Some DNA extracts (sample codes in bold in Tables 1 and 3) from previous studies [5,6] were simply thawed for direct PCR amplification. For the other specimens, we used the same procedure as for the older extracts: DNA extractions were individually carried out using a QIAamp DNA Mini Kit (Qiagen), according to the manufacturer's protocol. Samples were crushed in ATL buffer with a piston pellet and DNA extracts were eluted in 180 μL to 200 μL of AE buffer and stored at −20 °C. Cytb-CB was amplified using CB1-SE: 5′-TATGTACTACCCTGAGGACAAATATC-3′ and CB-R06: 5′-TATCTAATGGTTTCAAAACAATTGC-3′ primers, as previously described [41]. For EF-1α amplification, primers EF-F05: 5′-CCTGGACATCGTGATTTCAT-3′ and EF-R08: 5′-CCACCAATCTTGTAGACATCCTG-3′ were used [41]. The ribosomal domain D1-D2 was amplified using C1′: 5′-ACCCGCTGAATTTAAGCAT-3′and D2: 5′-TCCGTGTTTCAAGACGGG-3′ primers [32]. The PCR conditions for Cytb-CB and EF-1α were exactly the same as those used by Tabbabi et al. [41]. All PCRs were performed in a 50 μL volume using 5 μL of extracted DNA solution of each specimen individually, and 12.5 pmol of the primer sets in a thermocycler. The PCR mix contained (final concentrations) 10 mM Tris HCl (pH 8.3), 1.5 mM MgCl2, 50 mM KCl, 0.01% Triton X-100, 200 mM dNTP each base, and 1.25 units of Taq polymerase (Eppendorf, Germany). For each PCR run, a negative control using 5 μL of ultrapure sterile water and a positive control using a DNA extract with a known sequence, were included. PCR programs were carried out with an initial denaturation step at 94 °C for 3 min and finished by an extension step at 68 °C for 10 min. Between these two steps, cycling program parameters depended on the markers: for Cytb-CB, 40 cycles of denaturation at 94 °C for 45 sec, annealing at 50 °C for 45 sec, and extension at 68 °C for 1 min; for D1-D2, 30 cycles of denaturation at 94 °C for 1 min, annealing at 58 °C for 1 min, and extension at 68 °C for 1 min; for EF-1α, 5 cycles of denaturation at 94 °C for 30 sec, annealing at 44 °C for 30 sec, and extension at 68 °C for 1 min, followed by 30 similar cycles with an annealing temperature at 48 °C [29]. All PCR products were first verified using the molecular weight marker 100 bp DNA Ladder (Promega) in GelGreen (Biotium) stained 1.5% agarose gel electrophoresis. The PCR products were then sequenced in both directions on a Beckman Coulter Genomics sequencer, with the same primers used for PCR except that CB1-SE was replaced by CB1: 5′-TATGTACTACCATGAGGACAAATATC-3′, as mentioned by Tabbabi et al. [41]. Sequences were then aligned with the alignment editor implemented in BioEdit 7.0.8.0 [23] and checked by eye. Sequence alignments were performed respecting the following criteria: (1) to minimize the number of inferred mutations (number of steps); (2) to prefer substitution to insertion-deletion, and (3) to prefer transitions to transversions. Genetic divergences between the sequences were measured using the Tamura-Nei model and the presence of open reading frames (ORFs) was checked using MEGA6 [42]. Tabbabi's sequences were used as the reference to perform alignment. The primer sequences were removed. Phylogenetic inferences derived from maximum likelihood (ML) for each gene separately were performed using the PhyML 3.0 software program [21]. For these analyses, the best fitting nucleotide substitution model was determined through the automatic model selection tool available on the PhyML server. Then, we used RAxML software [39] for a partitioned ML analysis with a GTR (general time reversible) model for the combined analysis of the three genes. Each gene was considered as a different partition and a specific separate substitution model was assigned. For each analysis, bootstrapping was used to test the branch strength of the phylogenetic trees. For all phylogenies, we used one sequence of Ph. sergenti as the outgroup. The trees were then visualized using TreeDyn, version 198.3 [7]. Whenever possible, sequences of Ph. chabaudi published by Tabbabi et al. [41] were added to the analyses.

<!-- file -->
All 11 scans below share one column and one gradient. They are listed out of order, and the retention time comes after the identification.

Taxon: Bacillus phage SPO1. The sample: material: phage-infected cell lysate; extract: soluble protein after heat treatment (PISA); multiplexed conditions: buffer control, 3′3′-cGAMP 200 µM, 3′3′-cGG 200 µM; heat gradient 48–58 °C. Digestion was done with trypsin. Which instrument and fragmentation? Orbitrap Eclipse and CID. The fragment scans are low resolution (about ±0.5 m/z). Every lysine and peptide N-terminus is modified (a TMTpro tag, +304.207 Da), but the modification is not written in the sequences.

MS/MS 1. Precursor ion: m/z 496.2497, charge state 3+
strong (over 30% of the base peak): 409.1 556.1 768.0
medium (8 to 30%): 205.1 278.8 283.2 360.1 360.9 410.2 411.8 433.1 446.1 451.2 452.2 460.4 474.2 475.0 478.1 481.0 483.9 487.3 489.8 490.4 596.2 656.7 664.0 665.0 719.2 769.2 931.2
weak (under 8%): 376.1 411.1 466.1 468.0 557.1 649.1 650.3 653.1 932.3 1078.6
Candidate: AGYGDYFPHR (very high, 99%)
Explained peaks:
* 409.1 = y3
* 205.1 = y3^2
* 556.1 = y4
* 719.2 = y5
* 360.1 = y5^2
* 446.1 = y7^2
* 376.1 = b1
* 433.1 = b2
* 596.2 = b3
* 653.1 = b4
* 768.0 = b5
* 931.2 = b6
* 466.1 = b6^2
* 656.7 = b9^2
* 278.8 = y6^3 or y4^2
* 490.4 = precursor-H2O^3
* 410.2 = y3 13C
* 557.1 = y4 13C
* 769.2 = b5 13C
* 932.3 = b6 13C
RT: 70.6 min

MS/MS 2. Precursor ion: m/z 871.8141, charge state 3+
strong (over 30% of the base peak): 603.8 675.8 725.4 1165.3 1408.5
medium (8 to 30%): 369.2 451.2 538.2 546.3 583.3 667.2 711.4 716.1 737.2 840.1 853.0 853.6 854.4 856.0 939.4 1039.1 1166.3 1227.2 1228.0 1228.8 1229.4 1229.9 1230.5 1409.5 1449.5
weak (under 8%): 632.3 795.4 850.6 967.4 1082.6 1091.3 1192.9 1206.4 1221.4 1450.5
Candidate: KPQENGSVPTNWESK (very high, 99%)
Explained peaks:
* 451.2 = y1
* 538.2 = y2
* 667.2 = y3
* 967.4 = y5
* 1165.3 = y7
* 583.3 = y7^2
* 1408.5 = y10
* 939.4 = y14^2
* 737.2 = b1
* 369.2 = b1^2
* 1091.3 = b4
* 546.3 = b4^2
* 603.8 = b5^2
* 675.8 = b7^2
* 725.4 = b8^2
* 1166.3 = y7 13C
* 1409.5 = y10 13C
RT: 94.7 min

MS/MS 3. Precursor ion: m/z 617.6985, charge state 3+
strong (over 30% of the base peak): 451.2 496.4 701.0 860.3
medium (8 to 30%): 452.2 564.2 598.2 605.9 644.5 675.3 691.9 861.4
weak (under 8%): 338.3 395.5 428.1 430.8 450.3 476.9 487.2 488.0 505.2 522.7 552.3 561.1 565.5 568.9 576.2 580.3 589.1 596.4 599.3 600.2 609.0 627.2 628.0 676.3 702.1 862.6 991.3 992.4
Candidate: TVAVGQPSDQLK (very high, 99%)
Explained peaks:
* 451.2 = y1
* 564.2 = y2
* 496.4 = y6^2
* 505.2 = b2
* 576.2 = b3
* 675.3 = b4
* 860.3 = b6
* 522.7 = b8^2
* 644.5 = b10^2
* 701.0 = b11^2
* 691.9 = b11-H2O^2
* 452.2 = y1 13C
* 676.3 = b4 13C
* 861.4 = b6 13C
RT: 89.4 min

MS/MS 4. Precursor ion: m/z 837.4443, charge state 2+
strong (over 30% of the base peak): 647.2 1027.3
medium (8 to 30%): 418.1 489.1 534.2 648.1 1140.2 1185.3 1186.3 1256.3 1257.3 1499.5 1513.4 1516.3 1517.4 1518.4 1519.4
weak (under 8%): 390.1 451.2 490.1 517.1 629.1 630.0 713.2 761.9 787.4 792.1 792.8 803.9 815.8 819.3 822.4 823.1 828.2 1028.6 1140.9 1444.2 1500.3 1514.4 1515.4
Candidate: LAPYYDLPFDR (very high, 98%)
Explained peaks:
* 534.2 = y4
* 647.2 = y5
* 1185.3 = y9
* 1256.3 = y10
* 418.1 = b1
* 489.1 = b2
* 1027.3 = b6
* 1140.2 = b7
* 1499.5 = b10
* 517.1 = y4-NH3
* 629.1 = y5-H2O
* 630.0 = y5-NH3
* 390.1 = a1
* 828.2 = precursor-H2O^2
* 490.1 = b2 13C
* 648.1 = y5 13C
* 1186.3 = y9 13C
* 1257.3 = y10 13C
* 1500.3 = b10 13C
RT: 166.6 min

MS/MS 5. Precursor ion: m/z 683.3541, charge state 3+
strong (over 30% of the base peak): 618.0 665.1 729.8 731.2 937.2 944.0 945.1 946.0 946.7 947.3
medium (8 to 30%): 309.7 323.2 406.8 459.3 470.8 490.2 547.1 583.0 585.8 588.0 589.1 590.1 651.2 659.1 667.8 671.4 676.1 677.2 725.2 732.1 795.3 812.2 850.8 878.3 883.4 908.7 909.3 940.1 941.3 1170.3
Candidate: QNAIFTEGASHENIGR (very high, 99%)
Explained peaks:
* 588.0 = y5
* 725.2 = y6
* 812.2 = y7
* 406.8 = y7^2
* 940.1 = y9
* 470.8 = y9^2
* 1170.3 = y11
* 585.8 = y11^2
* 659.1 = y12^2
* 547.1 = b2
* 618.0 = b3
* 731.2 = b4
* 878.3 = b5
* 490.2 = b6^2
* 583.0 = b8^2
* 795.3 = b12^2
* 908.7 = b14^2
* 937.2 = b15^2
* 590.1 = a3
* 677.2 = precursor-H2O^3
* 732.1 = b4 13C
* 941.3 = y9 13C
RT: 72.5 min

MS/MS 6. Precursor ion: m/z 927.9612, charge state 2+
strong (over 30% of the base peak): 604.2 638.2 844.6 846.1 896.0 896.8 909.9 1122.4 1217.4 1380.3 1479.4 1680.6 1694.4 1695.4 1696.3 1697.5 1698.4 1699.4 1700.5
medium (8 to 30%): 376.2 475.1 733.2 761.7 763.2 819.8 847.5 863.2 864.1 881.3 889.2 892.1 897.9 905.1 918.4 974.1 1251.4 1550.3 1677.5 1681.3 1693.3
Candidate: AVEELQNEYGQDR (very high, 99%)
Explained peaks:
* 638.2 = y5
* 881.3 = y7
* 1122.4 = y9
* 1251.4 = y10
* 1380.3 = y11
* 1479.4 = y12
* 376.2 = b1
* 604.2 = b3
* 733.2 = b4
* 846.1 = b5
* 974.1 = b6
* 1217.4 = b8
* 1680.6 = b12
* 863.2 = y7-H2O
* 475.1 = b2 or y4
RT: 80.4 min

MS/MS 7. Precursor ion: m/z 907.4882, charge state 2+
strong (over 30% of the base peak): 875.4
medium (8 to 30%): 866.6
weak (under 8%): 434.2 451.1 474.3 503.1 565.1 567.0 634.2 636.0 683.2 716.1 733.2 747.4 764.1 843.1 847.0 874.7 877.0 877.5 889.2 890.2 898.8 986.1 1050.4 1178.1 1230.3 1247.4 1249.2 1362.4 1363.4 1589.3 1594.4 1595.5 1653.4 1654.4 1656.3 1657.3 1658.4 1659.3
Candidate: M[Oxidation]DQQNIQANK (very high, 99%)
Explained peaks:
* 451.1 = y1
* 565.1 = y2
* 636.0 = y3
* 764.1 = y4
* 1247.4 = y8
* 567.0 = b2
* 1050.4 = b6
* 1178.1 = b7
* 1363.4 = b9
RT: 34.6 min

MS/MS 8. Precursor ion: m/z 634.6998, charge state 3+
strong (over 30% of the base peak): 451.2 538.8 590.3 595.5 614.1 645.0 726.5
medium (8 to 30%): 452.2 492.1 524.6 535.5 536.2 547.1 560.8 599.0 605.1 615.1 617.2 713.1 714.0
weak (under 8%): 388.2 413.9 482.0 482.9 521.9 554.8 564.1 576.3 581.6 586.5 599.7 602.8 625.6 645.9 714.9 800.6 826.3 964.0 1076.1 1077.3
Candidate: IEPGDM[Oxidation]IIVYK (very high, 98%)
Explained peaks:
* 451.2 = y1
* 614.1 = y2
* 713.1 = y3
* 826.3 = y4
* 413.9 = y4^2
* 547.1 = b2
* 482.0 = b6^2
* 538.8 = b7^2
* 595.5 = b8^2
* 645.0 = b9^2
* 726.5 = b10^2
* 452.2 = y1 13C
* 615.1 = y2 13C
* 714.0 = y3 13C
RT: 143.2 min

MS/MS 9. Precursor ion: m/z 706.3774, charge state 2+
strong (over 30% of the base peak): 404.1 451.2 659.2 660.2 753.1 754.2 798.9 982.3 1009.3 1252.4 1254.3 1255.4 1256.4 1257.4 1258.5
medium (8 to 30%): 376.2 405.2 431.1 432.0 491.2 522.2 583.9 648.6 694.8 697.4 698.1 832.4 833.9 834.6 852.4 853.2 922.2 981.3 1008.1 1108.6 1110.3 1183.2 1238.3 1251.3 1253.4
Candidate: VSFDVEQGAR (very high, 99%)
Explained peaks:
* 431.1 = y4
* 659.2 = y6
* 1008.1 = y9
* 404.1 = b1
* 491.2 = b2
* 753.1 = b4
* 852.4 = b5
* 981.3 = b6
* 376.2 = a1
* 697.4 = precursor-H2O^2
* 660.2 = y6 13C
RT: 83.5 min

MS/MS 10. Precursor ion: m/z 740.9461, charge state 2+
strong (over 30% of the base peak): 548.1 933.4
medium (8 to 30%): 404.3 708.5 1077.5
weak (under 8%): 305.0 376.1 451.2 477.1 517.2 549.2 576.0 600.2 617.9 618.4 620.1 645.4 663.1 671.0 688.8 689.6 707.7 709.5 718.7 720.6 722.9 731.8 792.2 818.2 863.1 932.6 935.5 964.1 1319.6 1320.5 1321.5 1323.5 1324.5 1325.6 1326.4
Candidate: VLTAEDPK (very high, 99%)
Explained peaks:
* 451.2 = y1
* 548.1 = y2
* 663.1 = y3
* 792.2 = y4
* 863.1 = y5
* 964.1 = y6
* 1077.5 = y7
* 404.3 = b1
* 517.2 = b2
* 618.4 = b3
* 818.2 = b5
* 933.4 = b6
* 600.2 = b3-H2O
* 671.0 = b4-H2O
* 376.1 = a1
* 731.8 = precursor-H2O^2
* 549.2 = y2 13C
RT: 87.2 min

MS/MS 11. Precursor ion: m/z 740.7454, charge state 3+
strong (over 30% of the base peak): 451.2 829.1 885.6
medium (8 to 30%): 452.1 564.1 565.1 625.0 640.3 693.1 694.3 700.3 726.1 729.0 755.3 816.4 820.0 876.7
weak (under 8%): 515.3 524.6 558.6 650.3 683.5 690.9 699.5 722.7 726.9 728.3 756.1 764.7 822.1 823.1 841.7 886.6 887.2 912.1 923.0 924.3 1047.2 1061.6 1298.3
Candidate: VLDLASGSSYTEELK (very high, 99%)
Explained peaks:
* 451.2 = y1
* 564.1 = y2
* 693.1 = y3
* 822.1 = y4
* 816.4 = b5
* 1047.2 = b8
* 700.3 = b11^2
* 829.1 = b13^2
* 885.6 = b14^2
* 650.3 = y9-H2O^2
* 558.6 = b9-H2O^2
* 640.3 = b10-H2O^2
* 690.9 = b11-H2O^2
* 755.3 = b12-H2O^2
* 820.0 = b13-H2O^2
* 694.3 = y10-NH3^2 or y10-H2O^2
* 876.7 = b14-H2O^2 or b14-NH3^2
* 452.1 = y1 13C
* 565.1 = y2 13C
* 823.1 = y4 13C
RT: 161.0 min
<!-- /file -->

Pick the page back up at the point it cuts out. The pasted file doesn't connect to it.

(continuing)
Results